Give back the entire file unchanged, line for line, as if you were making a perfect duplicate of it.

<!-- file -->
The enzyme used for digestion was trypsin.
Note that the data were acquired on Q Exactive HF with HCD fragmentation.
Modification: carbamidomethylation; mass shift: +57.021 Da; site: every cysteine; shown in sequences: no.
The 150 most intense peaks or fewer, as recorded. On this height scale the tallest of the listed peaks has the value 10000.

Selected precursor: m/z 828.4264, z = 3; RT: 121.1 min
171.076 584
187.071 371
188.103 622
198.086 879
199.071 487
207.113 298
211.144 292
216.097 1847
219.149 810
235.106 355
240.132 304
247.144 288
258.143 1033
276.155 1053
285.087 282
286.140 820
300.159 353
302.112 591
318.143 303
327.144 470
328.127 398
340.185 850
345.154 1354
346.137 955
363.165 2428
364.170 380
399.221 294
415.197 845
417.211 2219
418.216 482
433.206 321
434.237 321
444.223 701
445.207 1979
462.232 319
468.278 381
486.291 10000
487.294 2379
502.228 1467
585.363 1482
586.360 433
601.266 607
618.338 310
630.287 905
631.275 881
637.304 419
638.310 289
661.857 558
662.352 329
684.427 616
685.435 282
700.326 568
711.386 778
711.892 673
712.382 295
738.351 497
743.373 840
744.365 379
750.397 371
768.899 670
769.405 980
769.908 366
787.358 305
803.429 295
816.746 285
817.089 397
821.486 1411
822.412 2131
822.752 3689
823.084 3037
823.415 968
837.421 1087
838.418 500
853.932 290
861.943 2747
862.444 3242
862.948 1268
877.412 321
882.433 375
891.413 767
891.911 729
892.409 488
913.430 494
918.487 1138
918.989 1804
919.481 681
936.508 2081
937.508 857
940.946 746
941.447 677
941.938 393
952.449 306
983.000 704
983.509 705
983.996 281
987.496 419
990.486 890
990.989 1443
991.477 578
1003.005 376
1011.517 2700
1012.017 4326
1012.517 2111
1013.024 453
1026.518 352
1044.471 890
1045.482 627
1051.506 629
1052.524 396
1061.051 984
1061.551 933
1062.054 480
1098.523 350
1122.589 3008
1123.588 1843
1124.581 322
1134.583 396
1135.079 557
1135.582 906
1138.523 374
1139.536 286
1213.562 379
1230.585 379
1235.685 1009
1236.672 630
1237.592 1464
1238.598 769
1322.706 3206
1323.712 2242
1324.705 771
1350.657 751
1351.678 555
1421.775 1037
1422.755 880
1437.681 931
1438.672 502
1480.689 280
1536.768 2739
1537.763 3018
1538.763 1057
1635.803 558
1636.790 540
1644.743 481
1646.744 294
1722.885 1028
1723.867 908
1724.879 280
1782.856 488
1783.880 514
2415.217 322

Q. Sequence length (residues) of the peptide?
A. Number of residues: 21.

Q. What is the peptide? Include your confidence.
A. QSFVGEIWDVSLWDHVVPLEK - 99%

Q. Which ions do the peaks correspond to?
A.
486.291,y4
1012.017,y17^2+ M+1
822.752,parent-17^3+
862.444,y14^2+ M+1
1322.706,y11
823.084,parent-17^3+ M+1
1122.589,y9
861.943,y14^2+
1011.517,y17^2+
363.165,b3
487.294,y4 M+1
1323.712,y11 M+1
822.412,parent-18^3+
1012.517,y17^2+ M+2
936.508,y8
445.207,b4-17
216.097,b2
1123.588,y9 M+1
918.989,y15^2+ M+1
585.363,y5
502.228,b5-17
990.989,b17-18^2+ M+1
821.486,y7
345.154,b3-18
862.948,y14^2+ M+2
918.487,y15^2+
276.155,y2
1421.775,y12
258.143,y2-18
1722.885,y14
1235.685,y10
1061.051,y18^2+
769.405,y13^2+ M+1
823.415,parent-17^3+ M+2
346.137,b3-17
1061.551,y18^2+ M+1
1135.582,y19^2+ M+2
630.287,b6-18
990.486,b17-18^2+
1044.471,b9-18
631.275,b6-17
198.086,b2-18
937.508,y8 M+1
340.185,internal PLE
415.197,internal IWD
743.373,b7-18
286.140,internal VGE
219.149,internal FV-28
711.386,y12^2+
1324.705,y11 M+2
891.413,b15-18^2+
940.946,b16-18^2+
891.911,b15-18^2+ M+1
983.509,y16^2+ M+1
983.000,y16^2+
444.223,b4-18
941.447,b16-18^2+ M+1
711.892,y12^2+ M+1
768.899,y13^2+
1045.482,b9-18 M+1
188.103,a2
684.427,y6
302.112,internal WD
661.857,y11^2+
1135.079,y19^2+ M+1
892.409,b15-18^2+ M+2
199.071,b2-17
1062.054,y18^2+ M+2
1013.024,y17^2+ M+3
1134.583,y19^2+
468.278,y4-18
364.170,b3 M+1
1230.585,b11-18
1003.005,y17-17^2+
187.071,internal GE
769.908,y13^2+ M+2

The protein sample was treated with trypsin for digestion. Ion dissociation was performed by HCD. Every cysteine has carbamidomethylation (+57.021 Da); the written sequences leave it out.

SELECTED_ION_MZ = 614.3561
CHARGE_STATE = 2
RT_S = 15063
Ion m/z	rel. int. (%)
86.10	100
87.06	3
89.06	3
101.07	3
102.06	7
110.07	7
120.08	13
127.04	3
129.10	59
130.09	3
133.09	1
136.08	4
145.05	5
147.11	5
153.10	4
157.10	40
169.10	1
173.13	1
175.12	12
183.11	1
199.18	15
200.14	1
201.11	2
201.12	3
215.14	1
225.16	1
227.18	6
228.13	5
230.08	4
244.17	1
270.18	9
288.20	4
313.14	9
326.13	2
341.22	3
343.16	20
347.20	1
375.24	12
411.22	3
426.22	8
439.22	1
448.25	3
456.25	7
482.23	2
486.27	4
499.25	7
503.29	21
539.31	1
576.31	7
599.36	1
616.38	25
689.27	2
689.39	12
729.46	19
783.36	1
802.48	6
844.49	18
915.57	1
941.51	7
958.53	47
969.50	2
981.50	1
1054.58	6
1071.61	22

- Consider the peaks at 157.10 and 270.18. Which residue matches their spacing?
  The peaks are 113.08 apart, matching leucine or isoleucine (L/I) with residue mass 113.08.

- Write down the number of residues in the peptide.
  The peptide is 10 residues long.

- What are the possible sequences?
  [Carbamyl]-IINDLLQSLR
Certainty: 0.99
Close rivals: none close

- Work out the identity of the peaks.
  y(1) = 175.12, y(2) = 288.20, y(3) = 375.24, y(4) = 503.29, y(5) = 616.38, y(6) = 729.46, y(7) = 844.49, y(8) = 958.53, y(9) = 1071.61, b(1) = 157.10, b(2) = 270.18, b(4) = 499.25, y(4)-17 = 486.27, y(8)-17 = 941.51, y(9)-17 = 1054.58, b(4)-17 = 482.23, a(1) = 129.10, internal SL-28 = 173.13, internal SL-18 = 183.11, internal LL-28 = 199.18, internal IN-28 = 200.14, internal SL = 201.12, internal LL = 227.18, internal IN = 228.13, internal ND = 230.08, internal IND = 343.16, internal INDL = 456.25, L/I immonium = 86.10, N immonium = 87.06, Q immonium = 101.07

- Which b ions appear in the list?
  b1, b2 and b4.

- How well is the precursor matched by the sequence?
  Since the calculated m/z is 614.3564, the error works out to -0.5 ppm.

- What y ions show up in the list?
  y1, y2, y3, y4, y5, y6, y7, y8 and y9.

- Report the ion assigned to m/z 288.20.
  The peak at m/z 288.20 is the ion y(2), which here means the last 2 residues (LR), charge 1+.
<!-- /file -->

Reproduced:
The enzyme used for digestion was trypsin.
Note that the data were acquired on Q Exactive HF with HCD fragmentation.
Modification: carbamidomethylation; mass shift: +57.021 Da; site: every cysteine; shown in sequences: no.
The 150 most intense peaks or fewer, as recorded. On this height scale the tallest of the listed peaks has the value 10000.

Selected precursor: m/z 828.4264, z = 3; RT: 121.1 min
171.076 584
187.071 371
188.103 622
198.086 879
199.071 487
207.113 298
211.144 292
216.097 1847
219.149 810
235.106 355
240.132 304
247.144 288
258.143 1033
276.155 1053
285.087 282
286.140 820
300.159 353
302.112 591
318.143 303
327.144 470
328.127 398
340.185 850
345.154 1354
346.137 955
363.165 2428
364.170 380
399.221 294
415.197 845
417.211 2219
418.216 482
433.206 321
434.237 321
444.223 701
445.207 1979
462.232 319
468.278 381
486.291 10000
487.294 2379
502.228 1467
585.363 1482
586.360 433
601.266 607
618.338 310
630.287 905
631.275 881
637.304 419
638.310 289
661.857 558
662.352 329
684.427 616
685.435 282
700.326 568
711.386 778
711.892 673
712.382 295
738.351 497
743.373 840
744.365 379
750.397 371
768.899 670
769.405 980
769.908 366
787.358 305
803.429 295
816.746 285
817.089 397
821.486 1411
822.412 2131
822.752 3689
823.084 3037
823.415 968
837.421 1087
838.418 500
853.932 290
861.943 2747
862.444 3242
862.948 1268
877.412 321
882.433 375
891.413 767
891.911 729
892.409 488
913.430 494
918.487 1138
918.989 1804
919.481 681
936.508 2081
937.508 857
940.946 746
941.447 677
941.938 393
952.449 306
983.000 704
983.509 705
983.996 281
987.496 419
990.486 890
990.989 1443
991.477 578
1003.005 376
1011.517 2700
1012.017 4326
1012.517 2111
1013.024 453
1026.518 352
1044.471 890
1045.482 627
1051.506 629
1052.524 396
1061.051 984
1061.551 933
1062.054 480
1098.523 350
1122.589 3008
1123.588 1843
1124.581 322
1134.583 396
1135.079 557
1135.582 906
1138.523 374
1139.536 286
1213.562 379
1230.585 379
1235.685 1009
1236.672 630
1237.592 1464
1238.598 769
1322.706 3206
1323.712 2242
1324.705 771
1350.657 751
1351.678 555
1421.775 1037
1422.755 880
1437.681 931
1438.672 502
1480.689 280
1536.768 2739
1537.763 3018
1538.763 1057
1635.803 558
1636.790 540
1644.743 481
1646.744 294
1722.885 1028
1723.867 908
1724.879 280
1782.856 488
1783.880 514
2415.217 322

Q. Sequence length (residues) of the peptide?
A. Number of residues: 21.

Q. What is the peptide? Include your confidence.
A. QSFVGEIWDVSLWDHVVPLEK - 99%

Q. Which ions do the peaks correspond to?
A.
486.291,y4
1012.017,y17^2+ M+1
822.752,parent-17^3+
862.444,y14^2+ M+1
1322.706,y11
823.084,parent-17^3+ M+1
1122.589,y9
861.943,y14^2+
1011.517,y17^2+
363.165,b3
487.294,y4 M+1
1323.712,y11 M+1
822.412,parent-18^3+
1012.517,y17^2+ M+2
936.508,y8
445.207,b4-17
216.097,b2
1123.588,y9 M+1
918.989,y15^2+ M+1
585.363,y5
502.228,b5-17
990.989,b17-18^2+ M+1
821.486,y7
345.154,b3-18
862.948,y14^2+ M+2
918.487,y15^2+
276.155,y2
1421.775,y12
258.143,y2-18
1722.885,y14
1235.685,y10
1061.051,y18^2+
769.405,y13^2+ M+1
823.415,parent-17^3+ M+2
346.137,b3-17
1061.551,y18^2+ M+1
1135.582,y19^2+ M+2
630.287,b6-18
990.486,b17-18^2+
1044.471,b9-18
631.275,b6-17
198.086,b2-18
937.508,y8 M+1
340.185,internal PLE
415.197,internal IWD
743.373,b7-18
286.140,internal VGE
219.149,internal FV-28
711.386,y12^2+
1324.705,y11 M+2
891.413,b15-18^2+
940.946,b16-18^2+
891.911,b15-18^2+ M+1
983.509,y16^2+ M+1
983.000,y16^2+
444.223,b4-18
941.447,b16-18^2+ M+1
711.892,y12^2+ M+1
768.899,y13^2+
1045.482,b9-18 M+1
188.103,a2
684.427,y6
302.112,internal WD
661.857,y11^2+
1135.079,y19^2+ M+1
892.409,b15-18^2+ M+2
199.071,b2-17
1062.054,y18^2+ M+2
1013.024,y17^2+ M+3
1134.583,y19^2+
468.278,y4-18
364.170,b3 M+1
1230.585,b11-18
1003.005,y17-17^2+
187.071,internal GE
769.908,y13^2+ M+2

The protein sample was treated with trypsin for digestion. Ion dissociation was performed by HCD. Every cysteine has carbamidomethylation (+57.021 Da); the written sequences leave it out.

SELECTED_ION_MZ = 614.3561
CHARGE_STATE = 2
RT_S = 15063
Ion m/z	rel. int. (%)
86.10	100
87.06	3
89.06	3
101.07	3
102.06	7
110.07	7
120.08	13
127.04	3
129.10	59
130.09	3
133.09	1
136.08	4
145.05	5
147.11	5
153.10	4
157.10	40
169.10	1
173.13	1
175.12	12
183.11	1
199.18	15
200.14	1
201.11	2
201.12	3
215.14	1
225.16	1
227.18	6
228.13	5
230.08	4
244.17	1
270.18	9
288.20	4
313.14	9
326.13	2
341.22	3
343.16	20
347.20	1
375.24	12
411.22	3
426.22	8
439.22	1
448.25	3
456.25	7
482.23	2
486.27	4
499.25	7
503.29	21
539.31	1
576.31	7
599.36	1
616.38	25
689.27	2
689.39	12
729.46	19
783.36	1
802.48	6
844.49	18
915.57	1
941.51	7
958.53	47
969.50	2
981.50	1
1054.58	6
1071.61	22

- Consider the peaks at 157.10 and 270.18. Which residue matches their spacing?
  The peaks are 113.08 apart, matching leucine or isoleucine (L/I) with residue mass 113.08.

- Write down the number of residues in the peptide.
  The peptide is 10 residues long.

- What are the possible sequences?
  [Carbamyl]-IINDLLQSLR
Certainty: 0.99
Close rivals: none close

- Work out the identity of the peaks.
  y(1) = 175.12, y(2) = 288.20, y(3) = 375.24, y(4) = 503.29, y(5) = 616.38, y(6) = 729.46, y(7) = 844.49, y(8) = 958.53, y(9) = 1071.61, b(1) = 157.10, b(2) = 270.18, b(4) = 499.25, y(4)-17 = 486.27, y(8)-17 = 941.51, y(9)-17 = 1054.58, b(4)-17 = 482.23, a(1) = 129.10, internal SL-28 = 173.13, internal SL-18 = 183.11, internal LL-28 = 199.18, internal IN-28 = 200.14, internal SL = 201.12, internal LL = 227.18, internal IN = 228.13, internal ND = 230.08, internal IND = 343.16, internal INDL = 456.25, L/I immonium = 86.10, N immonium = 87.06, Q immonium = 101.07

- Which b ions appear in the list?
  b1, b2 and b4.

- How well is the precursor matched by the sequence?
  Since the calculated m/z is 614.3564, the error works out to -0.5 ppm.

- What y ions show up in the list?
  y1, y2, y3, y4, y5, y6, y7, y8 and y9.

- Report the ion assigned to m/z 288.20.
  The peak at m/z 288.20 is the ion y(2), which here means the last 2 residues (LR), charge 1+.